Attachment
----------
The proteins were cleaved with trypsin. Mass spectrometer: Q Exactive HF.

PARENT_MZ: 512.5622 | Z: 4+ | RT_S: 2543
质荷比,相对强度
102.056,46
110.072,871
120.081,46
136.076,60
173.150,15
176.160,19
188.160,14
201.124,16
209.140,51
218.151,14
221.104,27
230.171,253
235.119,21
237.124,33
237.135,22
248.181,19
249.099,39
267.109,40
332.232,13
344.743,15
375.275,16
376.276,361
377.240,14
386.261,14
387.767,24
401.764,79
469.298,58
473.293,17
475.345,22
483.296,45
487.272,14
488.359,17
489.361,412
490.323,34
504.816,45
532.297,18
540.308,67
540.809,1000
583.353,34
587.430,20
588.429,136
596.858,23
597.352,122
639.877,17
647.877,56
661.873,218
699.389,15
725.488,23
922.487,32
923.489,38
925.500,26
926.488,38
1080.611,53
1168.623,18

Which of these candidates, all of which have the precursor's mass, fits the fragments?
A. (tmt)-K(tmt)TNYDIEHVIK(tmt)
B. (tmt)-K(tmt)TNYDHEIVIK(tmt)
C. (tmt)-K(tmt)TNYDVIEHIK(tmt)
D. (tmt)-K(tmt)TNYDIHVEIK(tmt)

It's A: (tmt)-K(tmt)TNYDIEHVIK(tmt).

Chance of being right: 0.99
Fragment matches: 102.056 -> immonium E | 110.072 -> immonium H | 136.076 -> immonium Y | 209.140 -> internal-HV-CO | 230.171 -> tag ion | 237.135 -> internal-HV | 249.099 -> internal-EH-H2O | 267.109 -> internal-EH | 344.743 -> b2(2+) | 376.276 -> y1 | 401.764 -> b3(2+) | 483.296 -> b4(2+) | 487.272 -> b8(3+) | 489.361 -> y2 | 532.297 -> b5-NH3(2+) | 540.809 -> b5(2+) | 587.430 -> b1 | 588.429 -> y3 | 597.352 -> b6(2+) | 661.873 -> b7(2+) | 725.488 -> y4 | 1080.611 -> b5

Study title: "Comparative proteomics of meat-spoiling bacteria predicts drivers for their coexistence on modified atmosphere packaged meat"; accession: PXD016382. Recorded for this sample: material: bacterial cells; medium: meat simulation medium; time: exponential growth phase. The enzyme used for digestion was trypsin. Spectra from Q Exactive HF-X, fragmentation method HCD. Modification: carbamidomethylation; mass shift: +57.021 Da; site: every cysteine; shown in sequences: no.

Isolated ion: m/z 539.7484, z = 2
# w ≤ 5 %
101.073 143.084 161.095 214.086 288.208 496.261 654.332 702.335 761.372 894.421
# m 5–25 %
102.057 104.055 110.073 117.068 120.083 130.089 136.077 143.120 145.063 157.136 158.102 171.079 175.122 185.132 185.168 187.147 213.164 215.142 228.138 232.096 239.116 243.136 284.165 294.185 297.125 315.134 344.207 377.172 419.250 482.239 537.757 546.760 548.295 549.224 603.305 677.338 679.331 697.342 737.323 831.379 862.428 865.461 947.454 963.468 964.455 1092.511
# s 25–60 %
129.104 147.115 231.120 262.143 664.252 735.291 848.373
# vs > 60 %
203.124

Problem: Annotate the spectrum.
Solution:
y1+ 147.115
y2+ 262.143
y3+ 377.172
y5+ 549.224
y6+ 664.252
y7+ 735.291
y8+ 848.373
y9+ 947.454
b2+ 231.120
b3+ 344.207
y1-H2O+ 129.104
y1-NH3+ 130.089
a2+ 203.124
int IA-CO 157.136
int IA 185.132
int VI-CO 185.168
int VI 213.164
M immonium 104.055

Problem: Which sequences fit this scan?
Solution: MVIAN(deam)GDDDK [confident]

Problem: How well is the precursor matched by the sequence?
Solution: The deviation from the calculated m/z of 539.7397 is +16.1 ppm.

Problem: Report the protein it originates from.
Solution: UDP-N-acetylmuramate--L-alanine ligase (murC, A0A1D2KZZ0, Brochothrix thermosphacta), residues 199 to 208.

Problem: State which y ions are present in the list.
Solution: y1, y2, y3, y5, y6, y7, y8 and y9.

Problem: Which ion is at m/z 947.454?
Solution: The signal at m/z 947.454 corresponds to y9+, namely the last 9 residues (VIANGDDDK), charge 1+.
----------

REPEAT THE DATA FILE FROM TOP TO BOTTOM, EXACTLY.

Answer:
The proteins were cleaved with trypsin. Mass spectrometer: Q Exactive HF.

PARENT_MZ: 512.5622 | Z: 4+ | RT_S: 2543
质荷比,相对强度
102.056,46
110.072,871
120.081,46
136.076,60
173.150,15
176.160,19
188.160,14
201.124,16
209.140,51
218.151,14
221.104,27
230.171,253
235.119,21
237.124,33
237.135,22
248.181,19
249.099,39
267.109,40
332.232,13
344.743,15
375.275,16
376.276,361
377.240,14
386.261,14
387.767,24
401.764,79
469.298,58
473.293,17
475.345,22
483.296,45
487.272,14
488.359,17
489.361,412
490.323,34
504.816,45
532.297,18
540.308,67
540.809,1000
583.353,34
587.430,20
588.429,136
596.858,23
597.352,122
639.877,17
647.877,56
661.873,218
699.389,15
725.488,23
922.487,32
923.489,38
925.500,26
926.488,38
1080.611,53
1168.623,18

Which of these candidates, all of which have the precursor's mass, fits the fragments?
A. (tmt)-K(tmt)TNYDIEHVIK(tmt)
B. (tmt)-K(tmt)TNYDHEIVIK(tmt)
C. (tmt)-K(tmt)TNYDVIEHIK(tmt)
D. (tmt)-K(tmt)TNYDIHVEIK(tmt)

It's A: (tmt)-K(tmt)TNYDIEHVIK(tmt).

Chance of being right: 0.99
Fragment matches: 102.056 -> immonium E | 110.072 -> immonium H | 136.076 -> immonium Y | 209.140 -> internal-HV-CO | 230.171 -> tag ion | 237.135 -> internal-HV | 249.099 -> internal-EH-H2O | 267.109 -> internal-EH | 344.743 -> b2(2+) | 376.276 -> y1 | 401.764 -> b3(2+) | 483.296 -> b4(2+) | 487.272 -> b8(3+) | 489.361 -> y2 | 532.297 -> b5-NH3(2+) | 540.809 -> b5(2+) | 587.430 -> b1 | 588.429 -> y3 | 597.352 -> b6(2+) | 661.873 -> b7(2+) | 725.488 -> y4 | 1080.611 -> b5

Study title: "Comparative proteomics of meat-spoiling bacteria predicts drivers for their coexistence on modified atmosphere packaged meat"; accession: PXD016382. Recorded for this sample: material: bacterial cells; medium: meat simulation medium; time: exponential growth phase. The enzyme used for digestion was trypsin. Spectra from Q Exactive HF-X, fragmentation method HCD. Modification: carbamidomethylation; mass shift: +57.021 Da; site: every cysteine; shown in sequences: no.

Isolated ion: m/z 539.7484, z = 2
# w ≤ 5 %
101.073 143.084 161.095 214.086 288.208 496.261 654.332 702.335 761.372 894.421
# m 5–25 %
102.057 104.055 110.073 117.068 120.083 130.089 136.077 143.120 145.063 157.136 158.102 171.079 175.122 185.132 185.168 187.147 213.164 215.142 228.138 232.096 239.116 243.136 284.165 294.185 297.125 315.134 344.207 377.172 419.250 482.239 537.757 546.760 548.295 549.224 603.305 677.338 679.331 697.342 737.323 831.379 862.428 865.461 947.454 963.468 964.455 1092.511
# s 25–60 %
129.104 147.115 231.120 262.143 664.252 735.291 848.373
# vs > 60 %
203.124

Problem: Annotate the spectrum.
Solution:
y1+ 147.115
y2+ 262.143
y3+ 377.172
y5+ 549.224
y6+ 664.252
y7+ 735.291
y8+ 848.373
y9+ 947.454
b2+ 231.120
b3+ 344.207
y1-H2O+ 129.104
y1-NH3+ 130.089
a2+ 203.124
int IA-CO 157.136
int IA 185.132
int VI-CO 185.168
int VI 213.164
M immonium 104.055

Problem: Which sequences fit this scan?
Solution: MVIAN(deam)GDDDK [confident]

Problem: How well is the precursor matched by the sequence?
Solution: The deviation from the calculated m/z of 539.7397 is +16.1 ppm.

Problem: Report the protein it originates from.
Solution: UDP-N-acetylmuramate--L-alanine ligase (murC, A0A1D2KZZ0, Brochothrix thermosphacta), residues 199 to 208.

Problem: State which y ions are present in the list.
Solution: y1, y2, y3, y5, y6, y7, y8 and y9.

Problem: Which ion is at m/z 947.454?
Solution: The signal at m/z 947.454 corresponds to y9+, namely the last 9 residues (VIANGDDDK), charge 1+.